The fact that the majority of variants in ClinVar still had uncertain or conflicting significance illustrated the challenges posed by VUS. The traditional approaches for interpreting VUS were experimental assessments [8-10], which were limited mainly by their high cost. Previous studies have developed AI-based variant effect predictors using primary sequences [13-16], which demonstrated that AI could accelerate the interpretation of variants at a negligible cost. Our work furtherly directed a novel path that the protein tertiary structures predicted by AlphaFold2 could be used to efficiently extract features associated with variant pathogenicity using the deep-learning technique. However, some authors reported that AlphaFold2 had a defect in predicting the impact of missense mutations . We have overcome it by constructing the AANs from AlphaFold2-predicted structures to deduce more biochemical information. Take BRCT-A1708E as an example, the impact of this mutation seems to be poorly predicted by AlphaFold2 in the prevailing view, but our method successfully recognized it as a pathogenic mutation through its structure. Therefore, a sufficient number of protein tertiary structures could be obtained for deep learning.
The potential problem caused by the inconsistent interpretation of several variants in our raw dataset was a caveat of the current research. Although we had deleted some of these ambiguous data, some unfaithful samples with single evidence might still be included. We have carried out a simple solution, cross-training, to eliminate the influence of such unfaithful samples. We pre-trained a CNN model using some independent samples to recognize the training dataset. Two samples that were incorrectly recognized with extreme scores, which indicated they were difficult samples or misclassified samples, were removed from the training dataset. Optimized data screening methods are expected in future studies.
The major limitation of this method was the inevitable conflict between precision and generalization ability. The current method required training an individual recognition model for each protein. While the vERnet-B cannot be directly generalized to other genes, we had a successful application on RING domain of BRCA1 by training an individual model for it. It is conceivable that further investigation on this method will make it more useful by getting a better balance between precision and generalization.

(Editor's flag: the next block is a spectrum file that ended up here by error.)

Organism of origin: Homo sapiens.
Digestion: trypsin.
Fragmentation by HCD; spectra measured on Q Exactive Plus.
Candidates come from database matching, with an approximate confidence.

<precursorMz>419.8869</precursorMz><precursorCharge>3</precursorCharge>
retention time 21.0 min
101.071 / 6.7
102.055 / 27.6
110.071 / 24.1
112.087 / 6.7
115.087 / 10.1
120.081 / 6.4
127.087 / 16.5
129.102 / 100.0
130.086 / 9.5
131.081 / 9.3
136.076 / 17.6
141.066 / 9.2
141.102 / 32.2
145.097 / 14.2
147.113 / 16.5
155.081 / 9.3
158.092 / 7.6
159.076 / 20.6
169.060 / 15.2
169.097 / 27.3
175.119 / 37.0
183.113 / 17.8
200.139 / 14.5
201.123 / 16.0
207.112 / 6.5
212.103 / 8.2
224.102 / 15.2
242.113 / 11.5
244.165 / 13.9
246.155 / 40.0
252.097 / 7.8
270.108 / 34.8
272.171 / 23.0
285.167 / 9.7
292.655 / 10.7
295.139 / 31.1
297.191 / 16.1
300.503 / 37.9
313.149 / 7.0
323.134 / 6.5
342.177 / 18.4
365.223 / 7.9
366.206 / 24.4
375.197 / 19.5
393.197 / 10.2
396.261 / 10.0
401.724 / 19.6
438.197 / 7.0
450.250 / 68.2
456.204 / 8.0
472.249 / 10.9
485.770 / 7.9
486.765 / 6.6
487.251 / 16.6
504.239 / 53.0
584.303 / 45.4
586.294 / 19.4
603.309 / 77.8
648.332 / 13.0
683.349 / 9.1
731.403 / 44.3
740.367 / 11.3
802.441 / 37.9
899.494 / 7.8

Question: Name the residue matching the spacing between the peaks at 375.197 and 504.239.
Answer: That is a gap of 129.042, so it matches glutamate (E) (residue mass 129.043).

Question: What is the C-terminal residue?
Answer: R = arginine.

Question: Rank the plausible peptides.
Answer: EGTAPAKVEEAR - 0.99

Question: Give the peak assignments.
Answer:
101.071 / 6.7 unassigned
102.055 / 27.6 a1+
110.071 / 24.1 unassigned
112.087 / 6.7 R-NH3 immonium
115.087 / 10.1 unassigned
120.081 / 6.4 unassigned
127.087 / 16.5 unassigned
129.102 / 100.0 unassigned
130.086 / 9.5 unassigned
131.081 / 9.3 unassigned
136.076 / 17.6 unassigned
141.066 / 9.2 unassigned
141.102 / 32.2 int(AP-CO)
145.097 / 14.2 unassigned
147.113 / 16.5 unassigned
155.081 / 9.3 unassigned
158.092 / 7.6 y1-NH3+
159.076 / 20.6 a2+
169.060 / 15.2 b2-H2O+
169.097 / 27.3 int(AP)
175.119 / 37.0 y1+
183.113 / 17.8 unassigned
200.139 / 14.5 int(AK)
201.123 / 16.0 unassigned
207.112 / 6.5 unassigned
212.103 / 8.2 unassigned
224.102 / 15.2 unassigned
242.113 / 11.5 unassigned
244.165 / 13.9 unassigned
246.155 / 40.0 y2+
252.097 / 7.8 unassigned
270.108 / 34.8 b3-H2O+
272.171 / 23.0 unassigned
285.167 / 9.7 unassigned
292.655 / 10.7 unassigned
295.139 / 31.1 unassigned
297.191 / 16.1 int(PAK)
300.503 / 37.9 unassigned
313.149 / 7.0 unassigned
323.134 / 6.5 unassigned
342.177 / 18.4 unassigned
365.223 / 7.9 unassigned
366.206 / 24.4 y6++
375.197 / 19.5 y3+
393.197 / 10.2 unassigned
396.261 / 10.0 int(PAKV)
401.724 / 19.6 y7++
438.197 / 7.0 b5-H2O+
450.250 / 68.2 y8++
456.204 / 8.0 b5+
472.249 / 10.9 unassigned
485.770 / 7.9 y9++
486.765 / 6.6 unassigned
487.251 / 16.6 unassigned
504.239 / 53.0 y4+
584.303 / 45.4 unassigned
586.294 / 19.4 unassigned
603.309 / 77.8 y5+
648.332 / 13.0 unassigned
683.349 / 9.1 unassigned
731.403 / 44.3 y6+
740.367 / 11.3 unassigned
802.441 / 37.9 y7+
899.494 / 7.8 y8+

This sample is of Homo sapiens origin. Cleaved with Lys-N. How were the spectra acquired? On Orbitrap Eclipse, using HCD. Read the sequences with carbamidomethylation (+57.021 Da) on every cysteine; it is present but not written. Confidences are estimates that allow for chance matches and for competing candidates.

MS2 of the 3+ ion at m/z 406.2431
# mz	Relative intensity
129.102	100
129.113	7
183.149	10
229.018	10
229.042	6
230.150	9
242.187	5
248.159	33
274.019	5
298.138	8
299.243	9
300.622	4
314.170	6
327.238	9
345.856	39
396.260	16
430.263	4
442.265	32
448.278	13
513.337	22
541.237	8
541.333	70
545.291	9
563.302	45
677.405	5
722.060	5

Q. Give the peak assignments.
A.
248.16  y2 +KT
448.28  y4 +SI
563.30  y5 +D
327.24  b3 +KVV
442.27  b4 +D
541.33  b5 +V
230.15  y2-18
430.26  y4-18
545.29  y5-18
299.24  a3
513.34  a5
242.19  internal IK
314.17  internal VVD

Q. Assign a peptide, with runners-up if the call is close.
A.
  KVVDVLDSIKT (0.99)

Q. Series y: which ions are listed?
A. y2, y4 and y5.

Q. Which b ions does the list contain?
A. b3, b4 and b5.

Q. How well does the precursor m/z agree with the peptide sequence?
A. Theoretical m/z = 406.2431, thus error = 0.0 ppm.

AlphaFold2 provides an optimal static structure, while the state of compound binding may cause conformational changes in proteins. However, although the molecular dynamics simulation is theoretically appealing, this approach is highly challenging for even moderate-sized proteins due to the complexity and context dependency of protein stability . Our data showed that the static structures provided by AlphaFold2 were reliable for extracting pathogenicity-related features of variants. It is expected that molecular dynamics simulation coupled with AlphaFold2 may further optimize our model.
In conclusion, we proved that the relationship between AlphaFold2-predicted protein tertiary structures and the pathogenicity of missense SNVs is learnable. The construction of AANs is a critical step for applying protein tertiary structures to deep learning. This method paved the way for generating variant effect learning models with even higher accuracy in the future. vERnet-B will spur clinical genetic information research and enrich the toolbox of design and implementation of precision treatment.